Engineering Equality

Improving gender equity in Tanzania

Saturday 14 March 2009, by LAURA PILOZZI-EDMONDS

To improve the gender equity at the
College of Engineering and Technology,
dedicated members of the University
of Dar es Salaam’s Gender Center
began the Special Pre-Entry Program
in 2004, which immediately increased
the percentage of female students to
15.5% in the academic year 2004-
2005 (up from 7.3% in 2002-2003).
In the academic year of 2007-2008,
24.5% of students in engineering
were female. The program achieved
this increase in enrolment by allowing
girls with low marks coming out of
secondary school to undergo eight
weeks of intensive, targeted training
in engineering science, mathematics,
chemistry and communication skills.

The College of Engineering and
Technology then reserves a certain
number of places for admission in its
different degree programs for the girls
that pass an examination at the end of
the training session.

Although girls and boys are enrolling to
the same extent in primary school and
early secondary school in Tanzania,
girls face more difficulties than boys in
terms of attendance and performance.

To begin with, girls in Tanzania are more
limited than boys by the large distances
that need to be walked in order to
reach school in the rural areas, and
by the harassment by adults they are
subjected to on their way to school in
the urban areas. Also, when they come
home from school, girls are also more
likely to have to do domestic chores
or to take care of ill family members,
and therefore have less time to devote
to their homework than boys do. Girls
are also not as encouraged to do well
in mathematics and physics, and are
often told by family members and by
their peers that the hard sciences are
too difficult for them.

As you advance in secondary education
in Tanzania, the increasing gender gap in
enrolment is made worse by the problem
of teenage pregnancy because schools
are currently obligated by Tanzanian law
to expulse them. Teachers Interviewed
have also indicated that teenage girls are
dropping out of school because of early
marriage, particularly in rural areas.

The underlying assumption of the
program is that some girls may
under-perform at the secondary
level because of the poor quality of
education. The program therefore
aims to allow the girls to benefit from
targeted, quality education in the
subjects most important for success
in an engineering degree program.
What is exceptional about the
Special Pre-Entry Program is its
comprehensiveness in its efforts
to create the right environment for
the pre-entry girls to perform once
they are admitted. More than just
granting entry into the College,
the Gender Center has given the
girls the tools to perform well in
engineering, including textbooks and
supplementary classes, as well as
tangential programs and initiatives
that work towards creating a gender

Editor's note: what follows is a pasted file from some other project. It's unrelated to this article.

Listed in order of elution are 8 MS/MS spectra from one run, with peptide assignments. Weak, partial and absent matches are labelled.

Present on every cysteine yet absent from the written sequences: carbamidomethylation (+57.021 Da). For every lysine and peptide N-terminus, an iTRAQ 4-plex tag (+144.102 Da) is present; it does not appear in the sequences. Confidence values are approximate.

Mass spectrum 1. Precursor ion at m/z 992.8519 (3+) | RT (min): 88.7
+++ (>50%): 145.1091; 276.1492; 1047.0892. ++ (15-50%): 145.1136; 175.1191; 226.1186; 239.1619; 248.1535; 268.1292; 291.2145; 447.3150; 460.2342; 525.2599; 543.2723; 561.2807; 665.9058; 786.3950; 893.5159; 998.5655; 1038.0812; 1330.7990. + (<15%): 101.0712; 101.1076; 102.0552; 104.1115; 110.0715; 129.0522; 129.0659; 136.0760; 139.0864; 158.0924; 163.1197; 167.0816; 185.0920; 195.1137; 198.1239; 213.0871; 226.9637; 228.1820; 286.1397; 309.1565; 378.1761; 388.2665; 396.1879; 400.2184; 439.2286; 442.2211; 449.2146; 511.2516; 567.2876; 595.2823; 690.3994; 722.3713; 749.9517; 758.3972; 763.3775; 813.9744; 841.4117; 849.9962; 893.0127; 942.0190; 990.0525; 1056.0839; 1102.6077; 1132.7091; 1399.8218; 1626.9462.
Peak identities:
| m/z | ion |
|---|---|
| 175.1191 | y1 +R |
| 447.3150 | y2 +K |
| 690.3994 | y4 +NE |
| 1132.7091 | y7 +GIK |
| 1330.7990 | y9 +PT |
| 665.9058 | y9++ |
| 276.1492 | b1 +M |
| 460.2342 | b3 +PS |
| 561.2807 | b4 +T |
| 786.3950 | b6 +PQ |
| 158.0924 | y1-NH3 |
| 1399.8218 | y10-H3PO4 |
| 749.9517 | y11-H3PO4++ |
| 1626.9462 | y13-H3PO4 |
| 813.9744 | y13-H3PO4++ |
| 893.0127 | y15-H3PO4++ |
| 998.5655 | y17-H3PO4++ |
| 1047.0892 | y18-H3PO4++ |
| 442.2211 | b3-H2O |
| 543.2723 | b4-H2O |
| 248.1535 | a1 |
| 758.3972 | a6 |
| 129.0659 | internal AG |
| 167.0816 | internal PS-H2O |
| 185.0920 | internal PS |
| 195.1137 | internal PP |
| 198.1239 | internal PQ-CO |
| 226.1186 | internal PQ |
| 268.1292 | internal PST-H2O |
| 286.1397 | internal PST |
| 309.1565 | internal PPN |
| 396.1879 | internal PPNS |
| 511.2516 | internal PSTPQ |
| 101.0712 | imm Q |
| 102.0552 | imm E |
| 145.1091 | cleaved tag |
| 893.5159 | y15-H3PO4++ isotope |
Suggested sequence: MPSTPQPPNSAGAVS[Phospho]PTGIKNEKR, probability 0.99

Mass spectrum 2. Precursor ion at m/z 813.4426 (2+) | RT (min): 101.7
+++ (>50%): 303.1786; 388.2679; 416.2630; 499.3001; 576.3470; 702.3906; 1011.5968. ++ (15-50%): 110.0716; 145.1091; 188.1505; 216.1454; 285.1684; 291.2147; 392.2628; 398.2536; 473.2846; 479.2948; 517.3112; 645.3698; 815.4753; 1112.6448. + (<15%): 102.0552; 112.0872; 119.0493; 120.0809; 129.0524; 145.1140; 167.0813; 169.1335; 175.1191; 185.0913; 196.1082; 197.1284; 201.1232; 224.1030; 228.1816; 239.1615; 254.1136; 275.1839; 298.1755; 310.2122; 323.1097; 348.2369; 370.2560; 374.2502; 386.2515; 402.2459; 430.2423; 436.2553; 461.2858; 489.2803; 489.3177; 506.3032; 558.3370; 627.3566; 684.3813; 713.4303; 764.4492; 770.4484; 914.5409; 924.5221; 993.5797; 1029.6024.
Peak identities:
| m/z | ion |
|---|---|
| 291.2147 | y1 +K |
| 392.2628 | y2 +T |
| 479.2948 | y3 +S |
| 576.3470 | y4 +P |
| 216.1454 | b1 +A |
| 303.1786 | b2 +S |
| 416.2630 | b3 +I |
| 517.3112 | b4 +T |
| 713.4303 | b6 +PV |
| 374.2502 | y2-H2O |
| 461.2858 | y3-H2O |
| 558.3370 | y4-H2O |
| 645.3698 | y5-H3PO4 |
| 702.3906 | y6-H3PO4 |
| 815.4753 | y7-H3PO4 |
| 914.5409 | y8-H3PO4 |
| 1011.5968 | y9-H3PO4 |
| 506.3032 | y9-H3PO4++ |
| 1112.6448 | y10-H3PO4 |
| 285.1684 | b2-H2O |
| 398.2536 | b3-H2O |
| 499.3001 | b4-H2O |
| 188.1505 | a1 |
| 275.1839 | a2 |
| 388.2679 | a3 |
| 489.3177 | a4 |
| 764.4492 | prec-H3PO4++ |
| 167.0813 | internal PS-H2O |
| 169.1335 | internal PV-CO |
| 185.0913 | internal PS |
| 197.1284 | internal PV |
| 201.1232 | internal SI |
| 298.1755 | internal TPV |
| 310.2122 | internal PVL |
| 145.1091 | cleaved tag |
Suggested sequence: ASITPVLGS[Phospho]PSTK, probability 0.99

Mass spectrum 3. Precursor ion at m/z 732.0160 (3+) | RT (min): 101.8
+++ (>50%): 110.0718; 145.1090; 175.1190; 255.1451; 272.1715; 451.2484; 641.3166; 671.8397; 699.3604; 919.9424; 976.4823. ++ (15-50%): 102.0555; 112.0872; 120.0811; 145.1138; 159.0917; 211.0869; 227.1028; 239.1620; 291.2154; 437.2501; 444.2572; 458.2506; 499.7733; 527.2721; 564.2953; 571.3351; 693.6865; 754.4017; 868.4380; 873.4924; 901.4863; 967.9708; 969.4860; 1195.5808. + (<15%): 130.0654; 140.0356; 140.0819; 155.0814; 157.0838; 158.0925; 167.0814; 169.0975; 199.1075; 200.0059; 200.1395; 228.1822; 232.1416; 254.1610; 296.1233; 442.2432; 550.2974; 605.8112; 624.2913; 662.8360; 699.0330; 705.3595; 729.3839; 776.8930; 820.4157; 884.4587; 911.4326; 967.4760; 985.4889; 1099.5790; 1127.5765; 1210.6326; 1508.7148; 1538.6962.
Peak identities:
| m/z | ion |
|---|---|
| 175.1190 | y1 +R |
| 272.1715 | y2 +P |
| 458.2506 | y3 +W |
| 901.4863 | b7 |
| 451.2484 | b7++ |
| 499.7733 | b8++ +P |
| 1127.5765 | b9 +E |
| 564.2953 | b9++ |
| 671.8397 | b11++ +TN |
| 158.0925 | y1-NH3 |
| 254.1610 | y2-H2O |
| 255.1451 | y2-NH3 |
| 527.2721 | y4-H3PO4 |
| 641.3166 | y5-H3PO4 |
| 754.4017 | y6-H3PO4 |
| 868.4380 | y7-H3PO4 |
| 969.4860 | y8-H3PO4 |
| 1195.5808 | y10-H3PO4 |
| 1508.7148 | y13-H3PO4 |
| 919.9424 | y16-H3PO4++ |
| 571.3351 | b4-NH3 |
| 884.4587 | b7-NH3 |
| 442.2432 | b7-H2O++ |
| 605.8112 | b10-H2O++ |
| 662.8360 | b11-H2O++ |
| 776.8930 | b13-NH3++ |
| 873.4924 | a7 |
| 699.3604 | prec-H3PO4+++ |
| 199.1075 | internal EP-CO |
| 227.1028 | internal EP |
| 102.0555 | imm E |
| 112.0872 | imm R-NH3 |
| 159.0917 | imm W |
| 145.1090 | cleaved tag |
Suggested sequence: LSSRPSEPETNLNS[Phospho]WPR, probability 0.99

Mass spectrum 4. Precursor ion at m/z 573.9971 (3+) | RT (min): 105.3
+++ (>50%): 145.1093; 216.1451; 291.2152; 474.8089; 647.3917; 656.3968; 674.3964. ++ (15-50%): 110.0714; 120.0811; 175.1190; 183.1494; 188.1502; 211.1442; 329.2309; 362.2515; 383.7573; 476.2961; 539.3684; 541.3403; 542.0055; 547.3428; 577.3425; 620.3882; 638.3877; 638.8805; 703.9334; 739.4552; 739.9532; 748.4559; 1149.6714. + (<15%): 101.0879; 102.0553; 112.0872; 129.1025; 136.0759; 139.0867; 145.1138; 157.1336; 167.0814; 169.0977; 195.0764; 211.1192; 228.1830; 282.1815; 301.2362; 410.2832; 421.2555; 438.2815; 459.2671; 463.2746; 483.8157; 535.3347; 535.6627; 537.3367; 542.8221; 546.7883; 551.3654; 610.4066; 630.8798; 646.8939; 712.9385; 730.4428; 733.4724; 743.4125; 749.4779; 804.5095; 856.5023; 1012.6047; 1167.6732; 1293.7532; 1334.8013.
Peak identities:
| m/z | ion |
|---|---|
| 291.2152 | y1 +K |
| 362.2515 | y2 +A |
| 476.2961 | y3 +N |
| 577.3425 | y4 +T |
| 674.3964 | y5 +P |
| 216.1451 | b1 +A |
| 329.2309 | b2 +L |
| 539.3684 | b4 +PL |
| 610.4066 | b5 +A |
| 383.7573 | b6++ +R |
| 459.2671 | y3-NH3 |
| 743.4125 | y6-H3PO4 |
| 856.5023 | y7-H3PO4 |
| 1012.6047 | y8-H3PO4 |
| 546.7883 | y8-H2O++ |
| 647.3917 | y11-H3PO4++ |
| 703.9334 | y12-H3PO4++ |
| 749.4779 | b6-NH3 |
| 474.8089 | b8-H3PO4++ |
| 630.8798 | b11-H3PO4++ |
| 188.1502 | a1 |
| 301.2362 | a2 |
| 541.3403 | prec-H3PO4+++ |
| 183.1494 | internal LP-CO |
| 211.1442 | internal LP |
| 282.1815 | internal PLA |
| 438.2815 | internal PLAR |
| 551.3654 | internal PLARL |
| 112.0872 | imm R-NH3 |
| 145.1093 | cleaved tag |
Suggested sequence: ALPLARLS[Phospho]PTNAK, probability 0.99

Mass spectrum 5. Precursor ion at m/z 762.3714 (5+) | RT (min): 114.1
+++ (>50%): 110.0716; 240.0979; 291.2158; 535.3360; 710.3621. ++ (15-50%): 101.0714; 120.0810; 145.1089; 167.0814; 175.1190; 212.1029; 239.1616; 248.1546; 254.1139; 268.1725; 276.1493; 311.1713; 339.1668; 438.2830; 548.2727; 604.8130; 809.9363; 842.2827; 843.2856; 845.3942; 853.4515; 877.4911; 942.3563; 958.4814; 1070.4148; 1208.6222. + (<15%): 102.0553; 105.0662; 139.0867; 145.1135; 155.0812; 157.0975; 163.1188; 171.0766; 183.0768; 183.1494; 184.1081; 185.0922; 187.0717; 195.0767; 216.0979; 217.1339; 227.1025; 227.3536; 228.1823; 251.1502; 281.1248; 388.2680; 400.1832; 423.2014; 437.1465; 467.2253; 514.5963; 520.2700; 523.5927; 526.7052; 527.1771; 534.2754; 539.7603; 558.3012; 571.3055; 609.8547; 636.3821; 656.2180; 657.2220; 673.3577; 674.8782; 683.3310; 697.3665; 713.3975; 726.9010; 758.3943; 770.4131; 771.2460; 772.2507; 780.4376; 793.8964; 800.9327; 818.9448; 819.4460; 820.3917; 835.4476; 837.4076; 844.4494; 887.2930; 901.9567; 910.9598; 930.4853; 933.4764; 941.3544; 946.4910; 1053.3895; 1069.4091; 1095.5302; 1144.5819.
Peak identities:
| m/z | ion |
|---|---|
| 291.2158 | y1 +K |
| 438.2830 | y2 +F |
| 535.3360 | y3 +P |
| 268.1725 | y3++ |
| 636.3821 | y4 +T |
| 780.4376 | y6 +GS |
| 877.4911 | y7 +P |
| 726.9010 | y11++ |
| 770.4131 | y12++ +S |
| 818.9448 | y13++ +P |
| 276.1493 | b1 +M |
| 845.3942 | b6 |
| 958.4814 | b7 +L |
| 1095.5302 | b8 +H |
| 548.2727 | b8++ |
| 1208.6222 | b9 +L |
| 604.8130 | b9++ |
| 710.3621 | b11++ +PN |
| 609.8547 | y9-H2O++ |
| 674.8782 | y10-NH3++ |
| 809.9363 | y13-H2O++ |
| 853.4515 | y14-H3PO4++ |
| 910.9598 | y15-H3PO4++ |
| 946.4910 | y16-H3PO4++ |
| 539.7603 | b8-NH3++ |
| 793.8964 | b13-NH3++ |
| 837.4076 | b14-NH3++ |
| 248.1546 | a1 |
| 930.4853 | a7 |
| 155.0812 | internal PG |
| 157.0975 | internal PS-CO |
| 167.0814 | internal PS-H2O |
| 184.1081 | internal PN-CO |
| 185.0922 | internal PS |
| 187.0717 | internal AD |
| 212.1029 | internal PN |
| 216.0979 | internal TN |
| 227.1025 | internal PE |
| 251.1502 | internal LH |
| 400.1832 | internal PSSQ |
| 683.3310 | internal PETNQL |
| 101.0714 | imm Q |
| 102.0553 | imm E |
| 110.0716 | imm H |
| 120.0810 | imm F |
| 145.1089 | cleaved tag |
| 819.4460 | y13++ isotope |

sensitive environment. Perhaps
the most important initiative is the
availability of scholarships for tuition
and board that are tailored for girls in
the pre-entry program who are socioeconomically

All faculty members interviewed
agreed that they could not distinguish
between pre-entry and direct-entry
students in terms of performance in
the classroom. In fact, the majority
of faculty members declared that
some of their best students entered
through the pre-entry program. The
Acting Principal of the College
of Engineering and Technology
points out that some girls from the
program performed so well that they
are currently working as teaching
assistants or laboratory assistants in
the College.

An analysis comparing the grade
point averages of the male students,
the few female students who entered
the College directly, and female
students who entered through
the pre-entry program confirmed
this impression: although female
students entering through the preentry
program perform less well
than their peers in their first year, the
margin of difference in performance
is decreased in correlation with years
in the program. There is no significant
difference at all by the fourth year.

One of the most striking results
of the program is the change in
cultural attitudes that it has ushered
in. Predictably, the girls in the first
cohort were the ones who faced
the greatest challenges. Because
the academic environment strongly
values merit, they described that in
their first year some of their male
classmates and their teachers had
negative reactions to their presence.

There was an overall feeling that the
girls had gotten into the college by
a “back door” and that they would
lower the standard of the engineering
education. However, by the second
year, the beneficiaries described
that most of the negative reactions
had stopped. Interviews with faculty
members and students confirm
that the program is currently wellregarded
within the college.

Another, more subtle, impact is
that “it empowers girls and gives
them opportunities,” as mentioned
by a third year student who was a
beneficiary of the program. Some of
the girls that were interviewed while
undergoing the pre-entry training
noted that they would not be able to
access a university education were it
not for this program. And as success
breeds success, many of the original
cohort are now preparing for their
Master’s degrees.


Laura Pilozzi-Edmonds holds
a Bachelor of Arts and Science in
Biomedical Science with minors in
Social Studies of Medicine and African
Studies from McGill University.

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